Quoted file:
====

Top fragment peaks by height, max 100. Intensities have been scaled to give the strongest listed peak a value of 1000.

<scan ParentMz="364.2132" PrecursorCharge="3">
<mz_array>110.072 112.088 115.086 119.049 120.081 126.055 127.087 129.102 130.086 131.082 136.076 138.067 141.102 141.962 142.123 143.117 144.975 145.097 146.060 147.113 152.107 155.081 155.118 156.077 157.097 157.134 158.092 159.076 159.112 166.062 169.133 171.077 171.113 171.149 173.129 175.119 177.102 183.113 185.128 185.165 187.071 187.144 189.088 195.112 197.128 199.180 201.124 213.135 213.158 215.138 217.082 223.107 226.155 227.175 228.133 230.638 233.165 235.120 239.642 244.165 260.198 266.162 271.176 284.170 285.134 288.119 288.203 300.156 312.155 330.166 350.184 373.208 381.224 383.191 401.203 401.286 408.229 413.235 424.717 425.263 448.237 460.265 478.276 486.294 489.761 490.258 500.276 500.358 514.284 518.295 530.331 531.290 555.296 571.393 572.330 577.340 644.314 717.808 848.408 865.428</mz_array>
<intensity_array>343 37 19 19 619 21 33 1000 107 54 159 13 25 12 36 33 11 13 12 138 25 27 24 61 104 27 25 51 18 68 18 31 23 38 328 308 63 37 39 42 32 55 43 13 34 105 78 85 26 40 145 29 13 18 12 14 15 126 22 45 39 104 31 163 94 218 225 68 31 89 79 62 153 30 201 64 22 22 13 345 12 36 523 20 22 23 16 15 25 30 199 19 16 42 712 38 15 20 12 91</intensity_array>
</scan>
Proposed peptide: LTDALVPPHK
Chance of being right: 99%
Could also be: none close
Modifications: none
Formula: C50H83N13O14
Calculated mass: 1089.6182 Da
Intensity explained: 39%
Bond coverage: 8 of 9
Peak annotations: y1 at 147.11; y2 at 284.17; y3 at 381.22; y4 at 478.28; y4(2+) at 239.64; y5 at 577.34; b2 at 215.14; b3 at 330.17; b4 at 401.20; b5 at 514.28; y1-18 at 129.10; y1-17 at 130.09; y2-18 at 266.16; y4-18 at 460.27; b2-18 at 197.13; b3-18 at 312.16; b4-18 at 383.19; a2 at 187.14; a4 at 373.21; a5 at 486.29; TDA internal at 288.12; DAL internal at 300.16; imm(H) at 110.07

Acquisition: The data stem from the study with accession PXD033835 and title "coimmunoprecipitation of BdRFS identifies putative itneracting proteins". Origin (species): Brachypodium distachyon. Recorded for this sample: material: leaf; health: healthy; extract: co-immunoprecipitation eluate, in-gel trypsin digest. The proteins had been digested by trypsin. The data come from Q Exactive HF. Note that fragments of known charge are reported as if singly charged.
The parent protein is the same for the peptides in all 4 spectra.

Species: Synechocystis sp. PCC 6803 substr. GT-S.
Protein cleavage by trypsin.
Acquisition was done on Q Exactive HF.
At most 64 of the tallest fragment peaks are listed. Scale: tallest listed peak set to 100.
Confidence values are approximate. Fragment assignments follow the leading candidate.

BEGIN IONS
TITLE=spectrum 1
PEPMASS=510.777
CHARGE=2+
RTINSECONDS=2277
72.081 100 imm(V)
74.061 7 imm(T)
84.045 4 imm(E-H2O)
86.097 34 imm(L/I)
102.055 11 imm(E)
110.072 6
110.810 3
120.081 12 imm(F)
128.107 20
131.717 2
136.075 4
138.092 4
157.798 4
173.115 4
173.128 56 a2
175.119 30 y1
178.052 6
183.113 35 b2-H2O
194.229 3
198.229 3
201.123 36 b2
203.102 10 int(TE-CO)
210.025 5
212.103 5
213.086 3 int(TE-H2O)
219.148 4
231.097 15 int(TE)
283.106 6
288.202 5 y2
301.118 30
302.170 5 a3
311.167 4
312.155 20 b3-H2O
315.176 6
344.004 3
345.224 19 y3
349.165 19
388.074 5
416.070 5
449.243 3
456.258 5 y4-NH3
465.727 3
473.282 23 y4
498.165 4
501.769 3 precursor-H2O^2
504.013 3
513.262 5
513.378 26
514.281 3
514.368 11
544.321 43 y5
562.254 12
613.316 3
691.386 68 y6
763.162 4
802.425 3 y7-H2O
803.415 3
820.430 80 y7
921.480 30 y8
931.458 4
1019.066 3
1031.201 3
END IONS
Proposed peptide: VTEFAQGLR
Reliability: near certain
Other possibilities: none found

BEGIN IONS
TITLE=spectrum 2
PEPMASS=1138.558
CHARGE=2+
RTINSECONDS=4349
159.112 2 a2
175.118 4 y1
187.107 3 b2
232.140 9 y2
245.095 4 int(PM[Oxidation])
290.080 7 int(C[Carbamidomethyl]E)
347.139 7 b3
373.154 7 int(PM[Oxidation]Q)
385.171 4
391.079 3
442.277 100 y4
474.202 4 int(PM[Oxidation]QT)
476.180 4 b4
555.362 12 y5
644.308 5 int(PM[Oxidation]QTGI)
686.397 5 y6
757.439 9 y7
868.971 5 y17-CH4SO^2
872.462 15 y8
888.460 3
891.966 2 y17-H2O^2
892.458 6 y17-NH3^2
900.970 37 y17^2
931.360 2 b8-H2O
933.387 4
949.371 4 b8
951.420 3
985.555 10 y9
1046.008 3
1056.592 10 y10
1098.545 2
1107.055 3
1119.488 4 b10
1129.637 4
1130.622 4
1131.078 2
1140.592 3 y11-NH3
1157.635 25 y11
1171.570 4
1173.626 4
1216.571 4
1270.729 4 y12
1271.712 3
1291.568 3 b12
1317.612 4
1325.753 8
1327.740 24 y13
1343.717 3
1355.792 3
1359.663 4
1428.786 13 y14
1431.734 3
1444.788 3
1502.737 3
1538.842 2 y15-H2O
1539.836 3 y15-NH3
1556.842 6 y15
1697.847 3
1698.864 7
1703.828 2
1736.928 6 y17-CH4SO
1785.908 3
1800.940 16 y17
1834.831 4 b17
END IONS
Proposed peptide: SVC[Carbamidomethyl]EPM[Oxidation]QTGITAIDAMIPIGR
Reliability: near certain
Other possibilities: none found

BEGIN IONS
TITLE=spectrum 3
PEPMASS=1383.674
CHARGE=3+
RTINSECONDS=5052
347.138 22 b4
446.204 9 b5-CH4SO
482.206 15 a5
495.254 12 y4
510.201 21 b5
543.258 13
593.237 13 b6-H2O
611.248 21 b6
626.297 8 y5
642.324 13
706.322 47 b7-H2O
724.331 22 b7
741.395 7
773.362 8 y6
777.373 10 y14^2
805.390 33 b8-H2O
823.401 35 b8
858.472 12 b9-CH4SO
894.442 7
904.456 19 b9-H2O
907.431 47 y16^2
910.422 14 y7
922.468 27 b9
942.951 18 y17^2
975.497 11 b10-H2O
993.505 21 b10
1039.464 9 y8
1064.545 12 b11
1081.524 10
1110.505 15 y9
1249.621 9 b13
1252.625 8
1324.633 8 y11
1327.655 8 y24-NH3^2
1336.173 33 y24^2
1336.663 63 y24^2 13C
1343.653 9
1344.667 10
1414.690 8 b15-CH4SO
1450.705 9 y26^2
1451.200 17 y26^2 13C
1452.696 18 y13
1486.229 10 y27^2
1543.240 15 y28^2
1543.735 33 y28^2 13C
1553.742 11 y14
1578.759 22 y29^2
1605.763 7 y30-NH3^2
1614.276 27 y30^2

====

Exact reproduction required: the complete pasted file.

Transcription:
Top fragment peaks by height, max 100. Intensities have been scaled to give the strongest listed peak a value of 1000.

<scan ParentMz="364.2132" PrecursorCharge="3">
<mz_array>110.072 112.088 115.086 119.049 120.081 126.055 127.087 129.102 130.086 131.082 136.076 138.067 141.102 141.962 142.123 143.117 144.975 145.097 146.060 147.113 152.107 155.081 155.118 156.077 157.097 157.134 158.092 159.076 159.112 166.062 169.133 171.077 171.113 171.149 173.129 175.119 177.102 183.113 185.128 185.165 187.071 187.144 189.088 195.112 197.128 199.180 201.124 213.135 213.158 215.138 217.082 223.107 226.155 227.175 228.133 230.638 233.165 235.120 239.642 244.165 260.198 266.162 271.176 284.170 285.134 288.119 288.203 300.156 312.155 330.166 350.184 373.208 381.224 383.191 401.203 401.286 408.229 413.235 424.717 425.263 448.237 460.265 478.276 486.294 489.761 490.258 500.276 500.358 514.284 518.295 530.331 531.290 555.296 571.393 572.330 577.340 644.314 717.808 848.408 865.428</mz_array>
<intensity_array>343 37 19 19 619 21 33 1000 107 54 159 13 25 12 36 33 11 13 12 138 25 27 24 61 104 27 25 51 18 68 18 31 23 38 328 308 63 37 39 42 32 55 43 13 34 105 78 85 26 40 145 29 13 18 12 14 15 126 22 45 39 104 31 163 94 218 225 68 31 89 79 62 153 30 201 64 22 22 13 345 12 36 523 20 22 23 16 15 25 30 199 19 16 42 712 38 15 20 12 91</intensity_array>
</scan>
Proposed peptide: LTDALVPPHK
Chance of being right: 99%
Could also be: none close
Modifications: none
Formula: C50H83N13O14
Calculated mass: 1089.6182 Da
Intensity explained: 39%
Bond coverage: 8 of 9
Peak annotations: y1 at 147.11; y2 at 284.17; y3 at 381.22; y4 at 478.28; y4(2+) at 239.64; y5 at 577.34; b2 at 215.14; b3 at 330.17; b4 at 401.20; b5 at 514.28; y1-18 at 129.10; y1-17 at 130.09; y2-18 at 266.16; y4-18 at 460.27; b2-18 at 197.13; b3-18 at 312.16; b4-18 at 383.19; a2 at 187.14; a4 at 373.21; a5 at 486.29; TDA internal at 288.12; DAL internal at 300.16; imm(H) at 110.07

Acquisition: The data stem from the study with accession PXD033835 and title "coimmunoprecipitation of BdRFS identifies putative itneracting proteins". Origin (species): Brachypodium distachyon. Recorded for this sample: material: leaf; health: healthy; extract: co-immunoprecipitation eluate, in-gel trypsin digest. The proteins had been digested by trypsin. The data come from Q Exactive HF. Note that fragments of known charge are reported as if singly charged.
The parent protein is the same for the peptides in all 4 spectra.

Species: Synechocystis sp. PCC 6803 substr. GT-S.
Protein cleavage by trypsin.
Acquisition was done on Q Exactive HF.
At most 64 of the tallest fragment peaks are listed. Scale: tallest listed peak set to 100.
Confidence values are approximate. Fragment assignments follow the leading candidate.

BEGIN IONS
TITLE=spectrum 1
PEPMASS=510.777
CHARGE=2+
RTINSECONDS=2277
72.081 100 imm(V)
74.061 7 imm(T)
84.045 4 imm(E-H2O)
86.097 34 imm(L/I)
102.055 11 imm(E)
110.072 6
110.810 3
120.081 12 imm(F)
128.107 20
131.717 2
136.075 4
138.092 4
157.798 4
173.115 4
173.128 56 a2
175.119 30 y1
178.052 6
183.113 35 b2-H2O
194.229 3
198.229 3
201.123 36 b2
203.102 10 int(TE-CO)
210.025 5
212.103 5
213.086 3 int(TE-H2O)
219.148 4
231.097 15 int(TE)
283.106 6
288.202 5 y2
301.118 30
302.170 5 a3
311.167 4
312.155 20 b3-H2O
315.176 6
344.004 3
345.224 19 y3
349.165 19
388.074 5
416.070 5
449.243 3
456.258 5 y4-NH3
465.727 3
473.282 23 y4
498.165 4
501.769 3 precursor-H2O^2
504.013 3
513.262 5
513.378 26
514.281 3
514.368 11
544.321 43 y5
562.254 12
613.316 3
691.386 68 y6
763.162 4
802.425 3 y7-H2O
803.415 3
820.430 80 y7
921.480 30 y8
931.458 4
1019.066 3
1031.201 3
END IONS
Proposed peptide: VTEFAQGLR
Reliability: near certain
Other possibilities: none found

BEGIN IONS
TITLE=spectrum 2
PEPMASS=1138.558
CHARGE=2+
RTINSECONDS=4349
159.112 2 a2
175.118 4 y1
187.107 3 b2
232.140 9 y2
245.095 4 int(PM[Oxidation])
290.080 7 int(C[Carbamidomethyl]E)
347.139 7 b3
373.154 7 int(PM[Oxidation]Q)
385.171 4
391.079 3
442.277 100 y4
474.202 4 int(PM[Oxidation]QT)
476.180 4 b4
555.362 12 y5
644.308 5 int(PM[Oxidation]QTGI)
686.397 5 y6
757.439 9 y7
868.971 5 y17-CH4SO^2
872.462 15 y8
888.460 3
891.966 2 y17-H2O^2
892.458 6 y17-NH3^2
900.970 37 y17^2
931.360 2 b8-H2O
933.387 4
949.371 4 b8
951.420 3
985.555 10 y9
1046.008 3
1056.592 10 y10
1098.545 2
1107.055 3
1119.488 4 b10
1129.637 4
1130.622 4
1131.078 2
1140.592 3 y11-NH3
1157.635 25 y11
1171.570 4
1173.626 4
1216.571 4
1270.729 4 y12
1271.712 3
1291.568 3 b12
1317.612 4
1325.753 8
1327.740 24 y13
1343.717 3
1355.792 3
1359.663 4
1428.786 13 y14
1431.734 3
1444.788 3
1502.737 3
1538.842 2 y15-H2O
1539.836 3 y15-NH3
1556.842 6 y15
1697.847 3
1698.864 7
1703.828 2
1736.928 6 y17-CH4SO
1785.908 3
1800.940 16 y17
1834.831 4 b17
END IONS
Proposed peptide: SVC[Carbamidomethyl]EPM[Oxidation]QTGITAIDAMIPIGR
Reliability: near certain
Other possibilities: none found

BEGIN IONS
TITLE=spectrum 3
PEPMASS=1383.674
CHARGE=3+
RTINSECONDS=5052
347.138 22 b4
446.204 9 b5-CH4SO
482.206 15 a5
495.254 12 y4
510.201 21 b5
543.258 13
593.237 13 b6-H2O
611.248 21 b6
626.297 8 y5
642.324 13
706.322 47 b7-H2O
724.331 22 b7
741.395 7
773.362 8 y6
777.373 10 y14^2
805.390 33 b8-H2O
823.401 35 b8
858.472 12 b9-CH4SO
894.442 7
904.456 19 b9-H2O
907.431 47 y16^2
910.422 14 y7
922.468 27 b9
942.951 18 y17^2
975.497 11 b10-H2O
993.505 21 b10
1039.464 9 y8
1064.545 12 b11
1081.524 10
1110.505 15 y9
1249.621 9 b13
1252.625 8
1324.633 8 y11
1327.655 8 y24-NH3^2
1336.173 33 y24^2
1336.663 63 y24^2 13C
1343.653 9
1344.667 10
1414.690 8 b15-CH4SO
1450.705 9 y26^2
1451.200 17 y26^2 13C
1452.696 18 y13
1486.229 10 y27^2
1543.240 15 y28^2
1543.735 33 y28^2 13C
1553.742 11 y14
1578.759 22 y29^2
1605.763 7 y30-NH3^2
1614.276 27 y30^2